CINEMAPOLIS 30th ANNIVERSARY SCREENING – Nov 7 at 7 pm
A boy and his brother don’t get along well. In order to let their ill mother rest, they’re separated and sent each one with their relatives.
subtitled in English
Director: Lasse Hallström
Writers: Reidar Jönsson (novel), Lasse Hallström
Stars: Anton Glanzelius, Tomas von Brömssen, Anki Lidén
It’s the eyes. Anton Glanzelius’s eyes glint with crazy combinations of intelligence, innocence and diabolical glee. Add pug-nose, spiky hair and shrubby eyebrows and you’ve got a Swedish imp with enormous screen appeal. Which only adds to “My Life as a Dog,” Lasse Halstrom’s well-constructed crowd-pleaser.
Glanzelius (we’ll just say Anton, okay?) plays Ingemar, a hyperintelligent 12-year-old trying to understand life and death — and Mom — in 1950s Sweden. He reads tales of spectacular fatalities with fascination. A grotesque javelin incident, a train crash, the motorcycle stuntman who cleared 30 (of 31) buses — Ingemar reads this stuff critically. “You have to compare all the time,” he says simply.
Ingemar is very close to his mother — but she’s suffering from tuberculosis and his intensity drains her flagging strength. The problem is, Ingemar seems to have the Midas touch in reverse. He tears the house up chasing his dog, gets into trouble at school, starts fires and can’t seem to hold a glass of milk vertically. He and the mutt are literally aggravating his mother to death.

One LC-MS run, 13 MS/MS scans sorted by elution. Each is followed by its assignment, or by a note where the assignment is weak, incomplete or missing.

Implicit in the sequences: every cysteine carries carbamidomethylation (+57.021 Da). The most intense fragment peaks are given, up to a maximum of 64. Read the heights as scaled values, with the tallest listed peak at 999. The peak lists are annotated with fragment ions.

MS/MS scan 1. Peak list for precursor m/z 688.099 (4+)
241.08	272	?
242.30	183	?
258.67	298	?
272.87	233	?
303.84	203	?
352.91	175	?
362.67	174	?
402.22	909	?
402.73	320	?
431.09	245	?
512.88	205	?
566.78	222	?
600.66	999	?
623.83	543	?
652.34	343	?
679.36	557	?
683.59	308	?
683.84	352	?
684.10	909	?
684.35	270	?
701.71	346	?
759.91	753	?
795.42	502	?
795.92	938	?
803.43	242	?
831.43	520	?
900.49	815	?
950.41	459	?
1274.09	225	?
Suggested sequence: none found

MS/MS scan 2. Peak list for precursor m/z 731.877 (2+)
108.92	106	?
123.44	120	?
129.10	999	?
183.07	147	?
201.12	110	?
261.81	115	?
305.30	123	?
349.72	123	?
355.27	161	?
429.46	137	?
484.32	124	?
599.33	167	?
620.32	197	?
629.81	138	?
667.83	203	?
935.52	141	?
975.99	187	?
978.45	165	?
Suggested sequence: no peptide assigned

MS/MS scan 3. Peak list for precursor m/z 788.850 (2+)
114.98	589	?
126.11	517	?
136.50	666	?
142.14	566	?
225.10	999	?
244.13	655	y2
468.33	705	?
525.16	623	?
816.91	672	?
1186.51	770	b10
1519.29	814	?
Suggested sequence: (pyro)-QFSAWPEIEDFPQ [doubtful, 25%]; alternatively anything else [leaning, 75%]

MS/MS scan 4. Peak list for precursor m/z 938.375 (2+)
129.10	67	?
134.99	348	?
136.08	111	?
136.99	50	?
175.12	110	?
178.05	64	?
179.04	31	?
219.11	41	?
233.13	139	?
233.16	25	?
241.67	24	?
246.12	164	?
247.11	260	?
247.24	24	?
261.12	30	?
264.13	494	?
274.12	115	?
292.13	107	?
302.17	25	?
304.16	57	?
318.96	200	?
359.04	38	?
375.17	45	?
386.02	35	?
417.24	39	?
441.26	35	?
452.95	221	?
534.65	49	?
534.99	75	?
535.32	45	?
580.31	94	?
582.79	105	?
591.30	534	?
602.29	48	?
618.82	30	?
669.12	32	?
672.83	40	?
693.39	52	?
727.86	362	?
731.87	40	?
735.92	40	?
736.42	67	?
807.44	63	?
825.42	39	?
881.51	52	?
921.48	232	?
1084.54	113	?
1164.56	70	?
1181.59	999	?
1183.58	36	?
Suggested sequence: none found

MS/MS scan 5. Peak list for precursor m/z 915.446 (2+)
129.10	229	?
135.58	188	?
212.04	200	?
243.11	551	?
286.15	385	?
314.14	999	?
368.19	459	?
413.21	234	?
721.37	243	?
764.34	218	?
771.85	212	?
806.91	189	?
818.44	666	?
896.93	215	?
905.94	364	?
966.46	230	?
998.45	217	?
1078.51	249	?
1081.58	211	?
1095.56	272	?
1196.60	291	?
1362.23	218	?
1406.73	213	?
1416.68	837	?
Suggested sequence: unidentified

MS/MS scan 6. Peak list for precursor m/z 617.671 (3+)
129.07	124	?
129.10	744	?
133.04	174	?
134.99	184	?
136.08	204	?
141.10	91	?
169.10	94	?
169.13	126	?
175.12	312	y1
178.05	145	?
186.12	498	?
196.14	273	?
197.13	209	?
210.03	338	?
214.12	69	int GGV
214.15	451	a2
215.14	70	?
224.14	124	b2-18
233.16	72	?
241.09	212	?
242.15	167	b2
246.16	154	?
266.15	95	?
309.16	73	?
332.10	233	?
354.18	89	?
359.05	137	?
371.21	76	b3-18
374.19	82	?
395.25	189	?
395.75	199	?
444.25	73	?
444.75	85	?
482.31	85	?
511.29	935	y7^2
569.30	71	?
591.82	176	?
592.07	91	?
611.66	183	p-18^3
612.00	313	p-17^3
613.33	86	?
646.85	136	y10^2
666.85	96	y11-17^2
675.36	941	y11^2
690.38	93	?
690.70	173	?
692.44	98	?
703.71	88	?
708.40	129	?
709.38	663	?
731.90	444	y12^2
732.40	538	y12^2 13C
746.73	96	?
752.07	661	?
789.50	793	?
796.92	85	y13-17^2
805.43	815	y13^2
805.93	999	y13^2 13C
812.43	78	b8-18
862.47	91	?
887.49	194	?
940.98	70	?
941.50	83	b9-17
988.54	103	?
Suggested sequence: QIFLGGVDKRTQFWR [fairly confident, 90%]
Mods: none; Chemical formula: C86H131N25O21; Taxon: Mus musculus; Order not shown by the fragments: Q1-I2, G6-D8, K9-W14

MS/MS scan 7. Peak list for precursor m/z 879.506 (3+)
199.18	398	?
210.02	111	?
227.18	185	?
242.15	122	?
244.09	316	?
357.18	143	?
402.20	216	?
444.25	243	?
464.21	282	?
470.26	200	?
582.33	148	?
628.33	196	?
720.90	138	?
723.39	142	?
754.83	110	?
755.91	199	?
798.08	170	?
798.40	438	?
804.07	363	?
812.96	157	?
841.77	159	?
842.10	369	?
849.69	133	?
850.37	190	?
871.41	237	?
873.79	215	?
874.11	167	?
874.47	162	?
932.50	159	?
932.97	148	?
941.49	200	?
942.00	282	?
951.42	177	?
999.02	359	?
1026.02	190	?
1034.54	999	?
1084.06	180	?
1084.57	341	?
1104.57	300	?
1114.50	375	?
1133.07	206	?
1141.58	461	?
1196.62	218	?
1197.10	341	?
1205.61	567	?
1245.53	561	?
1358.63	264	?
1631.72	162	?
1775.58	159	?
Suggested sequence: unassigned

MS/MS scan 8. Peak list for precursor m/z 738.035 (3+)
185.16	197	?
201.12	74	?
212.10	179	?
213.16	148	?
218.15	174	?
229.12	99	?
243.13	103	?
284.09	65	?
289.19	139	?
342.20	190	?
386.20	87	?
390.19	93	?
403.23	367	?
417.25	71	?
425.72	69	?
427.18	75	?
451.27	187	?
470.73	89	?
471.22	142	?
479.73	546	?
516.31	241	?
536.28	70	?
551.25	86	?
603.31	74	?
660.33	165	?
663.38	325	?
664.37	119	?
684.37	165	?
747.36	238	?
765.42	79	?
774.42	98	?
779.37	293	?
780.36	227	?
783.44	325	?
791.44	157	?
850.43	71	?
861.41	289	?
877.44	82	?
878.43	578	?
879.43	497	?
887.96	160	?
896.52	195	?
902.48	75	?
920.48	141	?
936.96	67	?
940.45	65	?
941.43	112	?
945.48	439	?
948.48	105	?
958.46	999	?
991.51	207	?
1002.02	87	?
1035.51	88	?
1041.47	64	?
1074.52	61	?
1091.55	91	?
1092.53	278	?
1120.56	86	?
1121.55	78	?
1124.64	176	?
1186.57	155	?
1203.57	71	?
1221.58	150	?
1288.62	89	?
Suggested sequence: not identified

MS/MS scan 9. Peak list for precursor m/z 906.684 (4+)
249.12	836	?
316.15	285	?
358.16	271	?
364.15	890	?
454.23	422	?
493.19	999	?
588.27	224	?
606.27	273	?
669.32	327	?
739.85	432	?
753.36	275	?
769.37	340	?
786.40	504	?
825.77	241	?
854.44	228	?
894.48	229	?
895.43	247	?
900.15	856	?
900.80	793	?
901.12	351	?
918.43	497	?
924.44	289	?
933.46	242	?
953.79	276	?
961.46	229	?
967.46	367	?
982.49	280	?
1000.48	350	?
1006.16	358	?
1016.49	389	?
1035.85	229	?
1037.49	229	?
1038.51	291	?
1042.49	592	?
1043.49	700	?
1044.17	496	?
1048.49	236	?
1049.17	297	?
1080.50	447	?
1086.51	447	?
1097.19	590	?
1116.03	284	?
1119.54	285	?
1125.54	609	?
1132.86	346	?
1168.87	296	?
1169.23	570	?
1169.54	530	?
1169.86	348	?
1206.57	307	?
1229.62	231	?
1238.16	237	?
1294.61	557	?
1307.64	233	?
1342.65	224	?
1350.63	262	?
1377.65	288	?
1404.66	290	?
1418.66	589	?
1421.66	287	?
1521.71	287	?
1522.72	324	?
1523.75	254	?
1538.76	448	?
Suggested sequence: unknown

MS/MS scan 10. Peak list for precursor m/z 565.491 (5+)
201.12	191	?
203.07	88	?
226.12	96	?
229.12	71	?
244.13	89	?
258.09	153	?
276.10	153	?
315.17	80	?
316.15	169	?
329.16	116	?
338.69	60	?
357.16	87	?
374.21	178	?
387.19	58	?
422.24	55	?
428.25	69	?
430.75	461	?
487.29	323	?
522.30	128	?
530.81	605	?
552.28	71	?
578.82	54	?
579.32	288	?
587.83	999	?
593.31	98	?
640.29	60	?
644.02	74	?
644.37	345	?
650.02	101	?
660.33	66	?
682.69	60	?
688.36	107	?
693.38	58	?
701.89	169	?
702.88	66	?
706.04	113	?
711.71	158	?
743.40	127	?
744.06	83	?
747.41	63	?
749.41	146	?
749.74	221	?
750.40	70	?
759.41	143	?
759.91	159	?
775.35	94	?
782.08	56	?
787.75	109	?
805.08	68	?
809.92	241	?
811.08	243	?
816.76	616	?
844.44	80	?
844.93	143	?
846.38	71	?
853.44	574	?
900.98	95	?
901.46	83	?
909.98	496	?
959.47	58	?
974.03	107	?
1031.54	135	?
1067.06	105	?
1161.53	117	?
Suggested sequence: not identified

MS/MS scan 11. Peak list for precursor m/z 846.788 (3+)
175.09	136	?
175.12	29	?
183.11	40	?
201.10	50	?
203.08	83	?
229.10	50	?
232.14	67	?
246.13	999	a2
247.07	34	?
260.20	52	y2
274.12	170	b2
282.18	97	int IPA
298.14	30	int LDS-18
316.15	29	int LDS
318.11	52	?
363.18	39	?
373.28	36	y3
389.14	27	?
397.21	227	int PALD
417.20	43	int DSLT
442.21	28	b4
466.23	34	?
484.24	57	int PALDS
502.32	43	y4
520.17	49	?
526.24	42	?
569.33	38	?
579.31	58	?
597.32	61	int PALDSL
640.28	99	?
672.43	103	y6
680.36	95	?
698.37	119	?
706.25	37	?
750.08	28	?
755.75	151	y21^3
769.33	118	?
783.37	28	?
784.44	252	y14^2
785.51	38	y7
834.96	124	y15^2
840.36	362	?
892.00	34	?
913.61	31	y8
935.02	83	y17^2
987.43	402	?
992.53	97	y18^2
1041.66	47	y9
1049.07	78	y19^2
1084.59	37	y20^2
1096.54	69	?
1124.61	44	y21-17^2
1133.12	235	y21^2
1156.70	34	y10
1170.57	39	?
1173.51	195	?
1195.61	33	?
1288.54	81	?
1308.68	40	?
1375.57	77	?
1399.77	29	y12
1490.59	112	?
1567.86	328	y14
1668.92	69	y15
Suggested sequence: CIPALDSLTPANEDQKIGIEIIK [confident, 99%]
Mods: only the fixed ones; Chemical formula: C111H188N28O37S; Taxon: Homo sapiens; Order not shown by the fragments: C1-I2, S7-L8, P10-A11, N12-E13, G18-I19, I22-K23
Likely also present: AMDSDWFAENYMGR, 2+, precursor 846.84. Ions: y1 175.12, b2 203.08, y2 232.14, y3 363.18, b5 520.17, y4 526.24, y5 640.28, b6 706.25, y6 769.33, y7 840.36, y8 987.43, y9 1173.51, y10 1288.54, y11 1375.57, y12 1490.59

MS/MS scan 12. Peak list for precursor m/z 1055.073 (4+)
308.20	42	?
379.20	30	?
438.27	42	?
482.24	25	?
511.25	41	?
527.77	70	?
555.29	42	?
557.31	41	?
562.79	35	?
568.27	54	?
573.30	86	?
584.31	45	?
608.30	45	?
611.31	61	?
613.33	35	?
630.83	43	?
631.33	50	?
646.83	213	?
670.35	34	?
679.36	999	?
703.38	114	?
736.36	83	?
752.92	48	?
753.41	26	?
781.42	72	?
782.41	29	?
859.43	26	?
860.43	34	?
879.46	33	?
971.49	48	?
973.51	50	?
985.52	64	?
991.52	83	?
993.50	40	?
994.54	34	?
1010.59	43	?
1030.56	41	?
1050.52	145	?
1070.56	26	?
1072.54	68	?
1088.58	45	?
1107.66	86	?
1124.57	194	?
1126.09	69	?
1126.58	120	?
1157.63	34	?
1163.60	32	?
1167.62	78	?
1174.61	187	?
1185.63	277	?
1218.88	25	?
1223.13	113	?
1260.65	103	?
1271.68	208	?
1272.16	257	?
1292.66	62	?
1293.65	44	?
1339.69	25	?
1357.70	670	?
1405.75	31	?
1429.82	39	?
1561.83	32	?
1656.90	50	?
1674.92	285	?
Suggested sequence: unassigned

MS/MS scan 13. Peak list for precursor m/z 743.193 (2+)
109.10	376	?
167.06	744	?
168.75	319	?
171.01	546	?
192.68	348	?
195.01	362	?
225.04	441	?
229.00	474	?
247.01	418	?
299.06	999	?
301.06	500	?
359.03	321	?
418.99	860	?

When her illness takes a grave turn, Ingemar’s mother (Anki Liden) sends Ingemar and his older brother Eric away, Ingemar going to Uncle Gunnar in the rural village of Smaland. He meets what appears to be the cast of Fellini’s “Amarcord.” Old Mr. Arvidsson makes Ingemar read the frilly details from underwear catalogs. A trapeze artist called Karl-Evert recites the names of American presidents while performing. Dirty old men make glass bottles with breasts in the local factory. And buxom blonde Berit brings Ingemar along to her nude modeling session.
More significant, Ingemar meets Saga (Melinda Kinnaman), an athletic tomboy who hides her sex so she can box with the boys. A rivalry develops. Then Saga makes a pre-teen play for him, but Ingemar is uninterested. After running the gamut between love and enmity, the two eventually become friends. And Ingemar, for whom life is an unpredictable scenario of death and tragedy, needs the affection.
Director Halstrom has a deft touch. His scenes are adventures — there is almost always a surprise in the offing: Ingemar, climbing a roof to peep at Berit’s modeling session, tumbles through the skylight. A boxing match between Ingemar and Saga turns into a minor sexual awakening. A fight between him and his brother turns into a four-way screaming match with Mother and the dog.
Halstrom reinforces the evocation of spontaneity by encouraging the cast to improvise. The chemistry between the actors, particularly between Anton and Kinnaman, is sometimes magical.
-Desson Howe, Washington Post